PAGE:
- October payrolls are expected to fall on General Motors strike.
- ADP jobs of 125,000 in October were at the three month trend.
- Consumer economy and sentiment remain strong backed by labor market.
The Bureau of Labor Statistics (BLS) a division of the US Department of Labor will issue its Employment Situation Report for October on Friday November 1st at 12:30 GMT, 8:30 EDT.
Non-farm payrolls are projected to add 85,000 in October after September’s 136,000 gain. The unemployment rate is expected to rise 0.1% to 3.6%. Average hourly earnings will climb 0.3% on the month and 3.0% on the year after no monthly gain in September and a 2.9% annual increase. The labor force participation rate will remain at 63.2%. Average weekly hours will be unchanged at 34.4%.
The Employment Situation Report
The US Labor Department’s Employment Situation Report is the most comprehensive assessment of the American labor market produced by the federal government. Commonly referred to as just payrolls or non-farm payrolls for its central jobs figure, it is the most widely followed and important US economic statistic.
The report consists of information gathered by two separate surveys. The establishment survey polls executives of non-farm businesses about various and detailed aspects of their businesses. It produces the payrolls numbers, wages, weekly hours, labor force participation rate and other statistics.
The household survey selects a representative sample of US households and asks if its members are part of the non-military working age population, if they are employed and if not when they last looked for work. The BLS computes its various unemployment rates from the answers.
The unemployment rate normally cited by economists and reported in the media is the U-3 rate. Inclusion as unemployed is limited to non-working individuals who have looked for a job in the month prior to the survey. Any individual who is not working but has not searched for work under the U-3 terms is not counted as part of the workforce.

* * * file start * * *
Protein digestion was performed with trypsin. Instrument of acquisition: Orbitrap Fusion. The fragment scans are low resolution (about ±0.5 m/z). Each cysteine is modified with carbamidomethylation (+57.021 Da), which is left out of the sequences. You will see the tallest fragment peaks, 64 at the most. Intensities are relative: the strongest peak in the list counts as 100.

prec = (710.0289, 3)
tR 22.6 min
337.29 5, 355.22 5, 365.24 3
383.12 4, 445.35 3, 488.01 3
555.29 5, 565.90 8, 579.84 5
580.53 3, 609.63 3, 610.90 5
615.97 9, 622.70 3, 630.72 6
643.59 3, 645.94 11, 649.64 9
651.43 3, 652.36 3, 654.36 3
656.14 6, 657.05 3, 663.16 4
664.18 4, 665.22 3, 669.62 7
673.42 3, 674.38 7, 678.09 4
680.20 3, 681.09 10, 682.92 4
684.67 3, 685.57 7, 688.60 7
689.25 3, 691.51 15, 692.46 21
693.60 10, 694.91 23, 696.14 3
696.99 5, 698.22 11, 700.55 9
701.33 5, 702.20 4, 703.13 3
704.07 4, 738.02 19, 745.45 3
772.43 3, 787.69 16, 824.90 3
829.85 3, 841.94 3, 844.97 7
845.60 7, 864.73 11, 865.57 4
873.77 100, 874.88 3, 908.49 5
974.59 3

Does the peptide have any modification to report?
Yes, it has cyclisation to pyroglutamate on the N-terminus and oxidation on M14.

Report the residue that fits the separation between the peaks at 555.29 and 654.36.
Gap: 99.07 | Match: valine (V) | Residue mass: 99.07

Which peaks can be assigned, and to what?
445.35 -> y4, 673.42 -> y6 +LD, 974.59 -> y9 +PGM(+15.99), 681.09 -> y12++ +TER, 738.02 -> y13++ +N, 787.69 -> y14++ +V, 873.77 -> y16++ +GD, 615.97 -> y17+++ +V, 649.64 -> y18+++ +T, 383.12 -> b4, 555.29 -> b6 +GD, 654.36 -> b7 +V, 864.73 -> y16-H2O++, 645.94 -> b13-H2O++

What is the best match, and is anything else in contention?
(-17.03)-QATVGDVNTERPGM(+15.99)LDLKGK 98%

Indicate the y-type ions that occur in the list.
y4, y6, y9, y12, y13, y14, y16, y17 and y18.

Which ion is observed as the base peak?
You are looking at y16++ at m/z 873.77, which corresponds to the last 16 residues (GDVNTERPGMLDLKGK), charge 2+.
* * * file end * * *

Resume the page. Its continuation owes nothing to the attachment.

A second unemployment rate, the U-6 or underemployment rate has a wider definition. It includes anyone who has looked for a job in the prior year. It is considered by many analysts a more accurate measure of joblessness.
The monthly payroll figures also incorporate an estimate for the number of new jobs created. The BLS utilizes its so-called birth–death model to project the new hires each month based on past labor market performance.
Once total payrolls have been reported to the government the estimated figures are revised against actual tax rolls in the annual baseline revision. Adjustment are often 500,000 a year or more.
Payroll data is one of the most up-to-date of government statistics as its data is about one month old.
Payrolls and the GDP
The gradual decline in payrolls this year has tracked the slippage in GDP and the plunge in business sentiment.
Economic growth has slowed from 3.1% in the first quarter to 2.0% in the second and 1.9% in the third.
Non-farm payrolls have dropped from 245,000 in the 3-month moving average in January to 157,000 in September. The descent has been measured though punctuated by two anomalous months, February and May with payroll totals far below trend.
Private payrolls from ADP exhibit a similar if steeper pattern. They have decreased from 244,000 in the 3-month average in February to 126,000 in October.